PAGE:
NEW ANALYSES SHOW HEALTH REFORM CRITICAL TO COST CONTAINMENT
March 10, 2010
Contact: Madeline Meth
WASHINGTON, D.C.—Two new policy memos released today by the Center for American Progress highlight the importance of enacting health care reform in addressing the nation’s federal budget deficit and reining in the health care costs that are crushing America’s families, businesses, and our overall economy.
“The Math Is Clear,” by Associate Director for Tax and Budget Policy Michael Linden, poses the question: “Anyone concerned about our long-term budget situation but opposed to the current health reform effort must answer this simple question: In the absence of health care reform, what other policies do you support that will reduce the deficit by at least $1 trillion over the next two decades?”
“The Strengths of the Senate Health Reform Bill,” by Director of Health Policy Karen Davenport, explains that “Members of Congress who are weighing how to balance concerns about the long-term growth of the federal budget deficit, the exponential growth of health care costs, and the clear need for health system reform should consider the Senate health reform bill’s significant strengths.”
Summaries and links to the full memos below.
The Math Is Clear
Reducing Our Long-Term Federal Budget Deficit Means Enacting Comprehensive Health Care Reform Now
By Michael Linden | March 10, 2010
Download this memo (pdf)
The health care reform plans that are currently before Congress take the first step toward getting off of our current path and onto a more sustainable one. They do not solve the entire problem, but the plans do offer tens of billions of dollars worth of direct deficit reduction plus the promise of billions of dollars more in savings as the efficiency and modernization provisions kick in.
Anyone concerned about our long-term budget situation but opposed to the current health reform effort must answer this simple question: In the absence of health care reform, what other policies do you support that will reduce the deficit by at least $1 trillion over the next two decades?
The following memo illustrates just how difficult a question that will be to answer. After first demonstrating that our future budgetary problems are driven primarily by health care spending, this memo describes the Herculean nature of trying to balance the budget without reforming the health care system. Finally, after briefly reviewing some estimates of actual deficit reduction that the health care reform legislation offers, the memo closes by comparing some other “options” for achieving similar levels of deficit reduction, but without health care reform.
The Strengths of the Senate Health Reform Bill
By Karen Davenport | March 10, 2010
Download this memo (pdf)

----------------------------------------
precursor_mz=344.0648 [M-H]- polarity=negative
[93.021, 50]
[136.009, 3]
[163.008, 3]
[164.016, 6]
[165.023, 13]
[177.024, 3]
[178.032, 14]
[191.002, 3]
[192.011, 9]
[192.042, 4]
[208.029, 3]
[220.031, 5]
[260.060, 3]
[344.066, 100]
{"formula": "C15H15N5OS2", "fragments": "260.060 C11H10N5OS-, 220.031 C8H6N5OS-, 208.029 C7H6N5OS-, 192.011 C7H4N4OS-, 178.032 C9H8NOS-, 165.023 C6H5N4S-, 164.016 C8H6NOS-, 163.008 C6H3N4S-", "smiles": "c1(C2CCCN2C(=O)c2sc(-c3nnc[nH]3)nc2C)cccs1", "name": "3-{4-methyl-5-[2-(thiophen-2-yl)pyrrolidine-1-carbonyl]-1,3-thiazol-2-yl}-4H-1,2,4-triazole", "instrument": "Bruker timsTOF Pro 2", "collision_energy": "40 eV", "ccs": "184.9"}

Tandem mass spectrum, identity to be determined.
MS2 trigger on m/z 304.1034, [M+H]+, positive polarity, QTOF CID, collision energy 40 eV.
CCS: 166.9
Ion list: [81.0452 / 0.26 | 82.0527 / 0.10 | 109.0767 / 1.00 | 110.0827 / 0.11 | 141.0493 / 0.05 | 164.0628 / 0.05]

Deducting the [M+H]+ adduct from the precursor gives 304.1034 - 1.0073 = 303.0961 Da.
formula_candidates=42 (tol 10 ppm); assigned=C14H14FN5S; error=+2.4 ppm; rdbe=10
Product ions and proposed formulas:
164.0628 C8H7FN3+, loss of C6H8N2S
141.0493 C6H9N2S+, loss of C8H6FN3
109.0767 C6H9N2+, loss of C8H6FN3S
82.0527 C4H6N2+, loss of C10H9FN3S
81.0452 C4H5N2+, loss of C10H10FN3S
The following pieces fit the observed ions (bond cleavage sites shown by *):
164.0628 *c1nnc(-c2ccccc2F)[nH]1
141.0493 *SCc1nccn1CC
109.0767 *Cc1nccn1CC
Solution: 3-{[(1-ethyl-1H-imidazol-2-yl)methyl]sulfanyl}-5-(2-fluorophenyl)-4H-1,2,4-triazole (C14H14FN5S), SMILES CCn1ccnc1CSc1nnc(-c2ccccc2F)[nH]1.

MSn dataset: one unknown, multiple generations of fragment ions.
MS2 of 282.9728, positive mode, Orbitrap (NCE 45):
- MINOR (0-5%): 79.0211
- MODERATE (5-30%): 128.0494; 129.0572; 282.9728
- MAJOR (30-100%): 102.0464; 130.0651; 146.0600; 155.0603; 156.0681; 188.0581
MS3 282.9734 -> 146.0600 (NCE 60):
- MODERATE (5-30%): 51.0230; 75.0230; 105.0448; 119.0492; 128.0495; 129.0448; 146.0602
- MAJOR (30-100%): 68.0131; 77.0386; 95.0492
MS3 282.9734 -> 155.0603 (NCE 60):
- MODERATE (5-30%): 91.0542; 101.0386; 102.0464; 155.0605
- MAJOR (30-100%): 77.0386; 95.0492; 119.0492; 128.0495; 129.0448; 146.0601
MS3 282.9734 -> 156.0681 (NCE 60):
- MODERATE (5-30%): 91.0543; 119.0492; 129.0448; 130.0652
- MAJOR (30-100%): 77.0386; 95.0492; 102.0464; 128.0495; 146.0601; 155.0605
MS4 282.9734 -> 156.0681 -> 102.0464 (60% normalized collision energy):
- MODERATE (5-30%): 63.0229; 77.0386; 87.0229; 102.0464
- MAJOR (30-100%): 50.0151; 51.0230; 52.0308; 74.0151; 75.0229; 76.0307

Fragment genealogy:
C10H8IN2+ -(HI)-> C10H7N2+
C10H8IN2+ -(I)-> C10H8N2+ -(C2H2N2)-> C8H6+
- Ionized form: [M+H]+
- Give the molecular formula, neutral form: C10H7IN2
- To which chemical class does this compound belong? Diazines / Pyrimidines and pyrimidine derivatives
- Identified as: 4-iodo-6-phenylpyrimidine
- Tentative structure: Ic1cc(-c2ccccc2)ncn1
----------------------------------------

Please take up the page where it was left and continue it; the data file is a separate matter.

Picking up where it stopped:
Members of Congress who are weighing how to balance concerns about the long-term growth of the federal budget deficit, the exponential growth of health care costs, and the clear need for health system reform should consider the Senate health reform bill’s significant strengths:
- Lower overall expenditures in tandem with deficit reduction
- New mechanisms for cost control that deliver immediate and long-term savings
- Delivery system reforms that engage private sector payers in lowering health care costs
- A stronger Medicare Part A trust fund that extends our ability to finance hospital care for seniors and people with disabilities
Each of these features will help provide the fiscal discipline we need to trim our nation’s health care costs to the needs of our society.
The Senate bill offers a strong platform for reducing the federal budget deficit and controlling the growth of health care costs while exposing taxpayers to less risk in terms of new federal investments in health care coverage. For members of Congress who care about fiscal discipline and controlling the growth of health care costs, this bill offers a clear path forward to systemic health reform.
To speak with our experts on this topic, please contact:
Print: Katie Peters (economy, education, poverty, Half in Ten Education Fund)
202.741.6285 or email@example.com
Print: Anne Shoup (foreign policy and national security, energy, LGBT issues, health care, gun-violence prevention)
202.481.7146 or firstname.lastname@example.org
Print: Crystal Patterson (immigration)
202.478.6350 or email@example.com
Print: Madeline Meth (women's issues, Legal Progress, higher education)
202.741.6277 or firstname.lastname@example.org
Spanish-language and ethnic media: Tanya Arditi
202.741.6258 or email@example.com
TV: Lindsay Hamilton
202.483.2675 or firstname.lastname@example.org
Radio: Chelsea Kiene
202.478.5328 or email@example.com